parameter x represent the sensing node ID and the parameter y represent the forwarding node ID and the parameter z represents all the measurement reports of monitored components. For each sensing node u, the network designer stores the master key Kc and the hash function H(.). The network designer evaluates the authentication polynomial of cluster Ci for each sensing node u by

      Auth i u (y,z)=fi(u,y,z),



      Where x,y,z are parameters, u is the sensing node ID in cluster Ci,fi(x,y,z) is the primitive polynomial of cluster, auth u(y,z) is the authentication polynomial of cluster and {,22,22,24,25}. The value of is chosen randomly by the system designer during the computation of authentication polynomial to increase the resilience. The value is not known to the other party, so that no other party can extrapolate the authentication polynomial of the clusters. The designer then computes the check polynomial with the probability p for each cluster. For each forwarding node w, the designer computes the check polynomials ver fju(x,z) of all clusters with probability p and stores hash function H(.) and stores these check polynomials in node u by



      Ver fj (x, z) = fj (x, u, z),

      Where Ver f u(x, z) is the check polynomial of cluster C

      assigned different primitive polynomials from the global j j

      primitive polynomial pool and generate different authentication polyomial and check polynomial. Each sensing nodes stores the authentication polynomial of the local cluster and stores the check polynomial of other cluster with a predefined probability P. The probability P is used to measure the acceptable probability of sharing authentication information between two nodes.

    2. Pseudo code

      The master key is generated and stored in the memory of sensor nodes before they are deployed and used to produce the cluster key for each cluster. The primitive polynomial is assigned to each cluster and its size is l(l<Ns/n), where n is the number of sensing nodes monitoring a component, Ns is the total sensing nodes in the system.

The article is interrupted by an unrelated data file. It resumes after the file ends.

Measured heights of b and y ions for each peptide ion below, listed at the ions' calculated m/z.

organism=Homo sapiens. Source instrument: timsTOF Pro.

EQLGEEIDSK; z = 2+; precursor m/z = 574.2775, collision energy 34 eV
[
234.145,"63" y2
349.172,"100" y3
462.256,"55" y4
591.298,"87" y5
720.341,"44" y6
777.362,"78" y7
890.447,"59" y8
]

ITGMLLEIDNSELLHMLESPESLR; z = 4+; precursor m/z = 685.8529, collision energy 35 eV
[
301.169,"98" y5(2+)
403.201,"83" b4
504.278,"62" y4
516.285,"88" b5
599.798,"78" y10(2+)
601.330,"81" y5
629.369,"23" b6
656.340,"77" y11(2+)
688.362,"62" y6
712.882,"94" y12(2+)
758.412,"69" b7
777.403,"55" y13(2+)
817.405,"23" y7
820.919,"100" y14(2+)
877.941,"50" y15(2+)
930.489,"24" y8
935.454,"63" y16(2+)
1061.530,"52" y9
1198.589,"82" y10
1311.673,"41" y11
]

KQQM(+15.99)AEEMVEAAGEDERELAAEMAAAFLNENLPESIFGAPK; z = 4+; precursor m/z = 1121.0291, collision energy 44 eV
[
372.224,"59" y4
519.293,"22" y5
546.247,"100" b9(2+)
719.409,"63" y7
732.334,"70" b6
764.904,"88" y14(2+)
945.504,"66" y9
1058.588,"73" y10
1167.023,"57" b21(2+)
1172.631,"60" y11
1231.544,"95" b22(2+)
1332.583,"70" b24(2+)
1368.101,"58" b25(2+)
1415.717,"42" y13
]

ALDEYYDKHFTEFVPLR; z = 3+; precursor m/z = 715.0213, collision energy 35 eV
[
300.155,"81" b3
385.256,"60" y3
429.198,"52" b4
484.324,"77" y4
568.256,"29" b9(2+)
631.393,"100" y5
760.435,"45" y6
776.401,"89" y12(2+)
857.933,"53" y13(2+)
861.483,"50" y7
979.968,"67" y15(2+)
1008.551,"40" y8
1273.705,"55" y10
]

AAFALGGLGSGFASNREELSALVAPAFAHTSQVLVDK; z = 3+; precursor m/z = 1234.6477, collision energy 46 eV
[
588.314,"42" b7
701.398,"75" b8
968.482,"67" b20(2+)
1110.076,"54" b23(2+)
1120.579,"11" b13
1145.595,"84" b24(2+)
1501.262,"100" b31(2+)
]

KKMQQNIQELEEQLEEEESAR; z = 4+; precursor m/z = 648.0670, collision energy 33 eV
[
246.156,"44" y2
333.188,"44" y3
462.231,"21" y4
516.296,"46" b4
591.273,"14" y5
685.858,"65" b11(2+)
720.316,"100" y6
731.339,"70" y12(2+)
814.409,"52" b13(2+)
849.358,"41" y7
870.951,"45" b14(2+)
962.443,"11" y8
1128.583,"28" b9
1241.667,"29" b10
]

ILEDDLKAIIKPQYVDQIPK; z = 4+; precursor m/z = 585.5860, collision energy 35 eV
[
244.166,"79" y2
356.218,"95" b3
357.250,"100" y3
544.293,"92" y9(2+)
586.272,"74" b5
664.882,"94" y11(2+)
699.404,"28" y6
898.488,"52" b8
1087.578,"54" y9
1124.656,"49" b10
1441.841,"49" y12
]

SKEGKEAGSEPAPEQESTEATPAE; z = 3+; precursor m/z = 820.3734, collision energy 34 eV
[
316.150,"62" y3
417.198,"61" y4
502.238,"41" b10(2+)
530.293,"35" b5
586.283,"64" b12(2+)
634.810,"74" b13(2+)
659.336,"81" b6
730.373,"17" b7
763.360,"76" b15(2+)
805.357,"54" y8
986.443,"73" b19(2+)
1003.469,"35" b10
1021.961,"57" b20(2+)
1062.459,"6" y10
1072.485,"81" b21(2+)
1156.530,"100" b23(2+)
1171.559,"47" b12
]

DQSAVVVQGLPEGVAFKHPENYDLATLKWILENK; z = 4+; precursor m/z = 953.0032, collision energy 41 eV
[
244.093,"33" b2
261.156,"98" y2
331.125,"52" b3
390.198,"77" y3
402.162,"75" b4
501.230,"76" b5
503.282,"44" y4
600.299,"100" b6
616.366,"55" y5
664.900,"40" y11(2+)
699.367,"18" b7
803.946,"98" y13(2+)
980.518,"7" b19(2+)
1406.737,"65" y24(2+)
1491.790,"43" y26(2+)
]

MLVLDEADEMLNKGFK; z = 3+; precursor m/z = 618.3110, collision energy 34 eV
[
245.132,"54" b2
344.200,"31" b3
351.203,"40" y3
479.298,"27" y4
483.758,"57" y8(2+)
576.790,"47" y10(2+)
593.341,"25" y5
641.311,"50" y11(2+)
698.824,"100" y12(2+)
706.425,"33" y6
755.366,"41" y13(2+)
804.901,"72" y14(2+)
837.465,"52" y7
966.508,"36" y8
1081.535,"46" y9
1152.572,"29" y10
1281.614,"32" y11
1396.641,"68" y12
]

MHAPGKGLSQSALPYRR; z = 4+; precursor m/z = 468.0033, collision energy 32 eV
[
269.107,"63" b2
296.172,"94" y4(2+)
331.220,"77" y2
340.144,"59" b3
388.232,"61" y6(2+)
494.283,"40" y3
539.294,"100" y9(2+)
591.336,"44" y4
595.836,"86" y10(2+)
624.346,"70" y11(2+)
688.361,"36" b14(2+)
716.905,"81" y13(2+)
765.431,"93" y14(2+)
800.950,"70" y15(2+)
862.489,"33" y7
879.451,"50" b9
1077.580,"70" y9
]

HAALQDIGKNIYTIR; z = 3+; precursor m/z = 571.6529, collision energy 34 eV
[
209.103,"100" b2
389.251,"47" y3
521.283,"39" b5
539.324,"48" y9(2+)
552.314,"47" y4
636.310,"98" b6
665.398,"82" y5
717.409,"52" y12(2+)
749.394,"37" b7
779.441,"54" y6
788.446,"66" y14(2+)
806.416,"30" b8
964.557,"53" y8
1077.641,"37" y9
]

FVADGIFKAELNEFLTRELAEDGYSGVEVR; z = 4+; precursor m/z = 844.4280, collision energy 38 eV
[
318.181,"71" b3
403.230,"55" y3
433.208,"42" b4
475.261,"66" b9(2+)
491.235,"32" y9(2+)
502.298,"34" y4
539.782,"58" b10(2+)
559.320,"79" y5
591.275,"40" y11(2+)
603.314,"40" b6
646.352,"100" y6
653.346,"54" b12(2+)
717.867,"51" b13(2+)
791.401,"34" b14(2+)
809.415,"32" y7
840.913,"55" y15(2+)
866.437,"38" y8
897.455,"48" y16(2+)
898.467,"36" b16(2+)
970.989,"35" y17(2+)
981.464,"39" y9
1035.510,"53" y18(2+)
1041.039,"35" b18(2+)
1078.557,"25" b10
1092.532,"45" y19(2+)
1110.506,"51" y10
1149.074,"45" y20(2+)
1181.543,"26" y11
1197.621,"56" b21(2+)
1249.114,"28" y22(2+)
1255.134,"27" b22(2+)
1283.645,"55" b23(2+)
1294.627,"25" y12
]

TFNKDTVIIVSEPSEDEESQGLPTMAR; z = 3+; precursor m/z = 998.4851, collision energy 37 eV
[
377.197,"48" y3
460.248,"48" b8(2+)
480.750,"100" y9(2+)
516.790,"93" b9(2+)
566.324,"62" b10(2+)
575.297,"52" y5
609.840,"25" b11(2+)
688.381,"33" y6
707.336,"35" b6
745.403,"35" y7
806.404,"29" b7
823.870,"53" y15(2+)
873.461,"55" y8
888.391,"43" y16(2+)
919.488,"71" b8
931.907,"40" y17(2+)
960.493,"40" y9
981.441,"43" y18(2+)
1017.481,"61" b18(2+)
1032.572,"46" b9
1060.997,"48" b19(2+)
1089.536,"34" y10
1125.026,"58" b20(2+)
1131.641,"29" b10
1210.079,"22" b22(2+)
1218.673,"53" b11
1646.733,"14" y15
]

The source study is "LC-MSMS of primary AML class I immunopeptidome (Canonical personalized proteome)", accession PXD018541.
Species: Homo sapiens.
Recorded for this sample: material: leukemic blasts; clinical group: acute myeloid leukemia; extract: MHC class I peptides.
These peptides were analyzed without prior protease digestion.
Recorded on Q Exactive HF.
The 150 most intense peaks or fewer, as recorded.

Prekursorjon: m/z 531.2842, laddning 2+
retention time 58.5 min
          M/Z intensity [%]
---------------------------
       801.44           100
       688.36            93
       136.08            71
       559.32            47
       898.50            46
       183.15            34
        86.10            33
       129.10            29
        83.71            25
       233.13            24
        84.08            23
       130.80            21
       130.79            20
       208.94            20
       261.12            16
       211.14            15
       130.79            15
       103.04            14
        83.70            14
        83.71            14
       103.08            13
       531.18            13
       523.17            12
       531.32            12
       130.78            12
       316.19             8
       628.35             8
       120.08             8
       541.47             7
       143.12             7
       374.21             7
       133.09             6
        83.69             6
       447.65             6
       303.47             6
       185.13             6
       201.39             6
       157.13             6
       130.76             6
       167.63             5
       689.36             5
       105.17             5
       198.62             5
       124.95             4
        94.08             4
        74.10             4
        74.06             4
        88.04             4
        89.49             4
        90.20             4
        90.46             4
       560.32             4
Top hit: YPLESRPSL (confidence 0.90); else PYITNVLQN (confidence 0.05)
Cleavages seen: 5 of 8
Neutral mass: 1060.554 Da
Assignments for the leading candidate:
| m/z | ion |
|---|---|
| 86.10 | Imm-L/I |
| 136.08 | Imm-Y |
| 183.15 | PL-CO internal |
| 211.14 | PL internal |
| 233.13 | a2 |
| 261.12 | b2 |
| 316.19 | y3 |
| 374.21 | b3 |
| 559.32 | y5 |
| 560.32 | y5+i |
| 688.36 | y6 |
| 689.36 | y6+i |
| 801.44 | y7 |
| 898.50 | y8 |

Step 1: Cluster organization: Each monitored component is monitored by n sensing nodes are organized in a cluster. Each sensor node contains the node ID of other sensing nodes in its cluster before it is deployed. Each cluster has its own cluster ID and is stored in each sensing nodes of that cluster.

      Step 2: Authentication Information Assignment: In this step, all nodes are initialized by the network designer with the parameters mentioned below:

      {Kc, f(x, y, z), T, H(.)},

      Where Kc is the master key, f(x, y, z) is the element from a set of polynomials, T is the threshold, and H(.) is a hash function, and x, y, z are unknown parameters. The

      stored in node u, {25, 26, 27, 28 } and it plays the same role as .

      Step 3: Key Generation: In this stage, by using the master key KC, each node generates the cluster key. The cluster key of cluster Ci stored in each sensing node is denoted as,

      KCi = FC ( KC | CHi )

      Where CHi is the cluster head ID and | is denoted as the concatenation operation and its function is to combine two strings to one string, FC(*) is the cluster key generation function. The above equation shows the concatenation of string KC and CHi to one new string, and then uses the new string to generate the cluster key KCi.

    3. Performance

      After receiving all sensing reports generated by the sensing nodes, the cluster-head randomly chooses T reports from them and merges these T measurement reports to an integrated measurement report R and sends it to the controller. Then the cluster-head sends R to the controller through the intermediate nodes along the route. Because of the broadcast nature of wireless communication, the sensing nodes in the same cluster also eavesdrop the measurement report sent by cluster-head and determine:

      1. T local IDs included in R.

      2. The information attached in R is the same as ones stored in each sensing node with local ID.

    If the above two conditions are not satisfied sensing nodes will send the warning message to the first intermediate

    node and request it to drop report R. Otherwise no warning message will be sent.

    In PCREF scheme only the first intermediate node that receives the report from the cluster-header needs to receive the warning message to detect whether the local ID attached in the report is legitimate. Hence, to ensure the warning message reaches the first intermediate node before it reaches the next intermediate node, the first intermediate node should wait a few clock cycles for receiving the warning messages after receiving the measurement reports. If there is no arrival of warning messages till the completion of the clock cycles, then the first intermediate node will forward the measurement report. The number of clock cycles is predefined and the waiting time ensures that the sensing node can complete the decision and send out the forwarding message. In this way PCREF can drop the forged data effectively. Depending on the Nature of monitored physical systems the sensing nodes can only be on when they need to monitor the state of the components, and sensing nodes can enter the sleep mode to save energy as well. The forwarding nodes can leverage the existing duty-cycle schemes to switch on/off and save energy. The communication scheme and routing protocols developed in the past can be leveraged to establish routes to forward the measurement reports through forwarding nodes. PCREF scheme can be used in forwarding nodes on the route to forward and validate the measurement reports.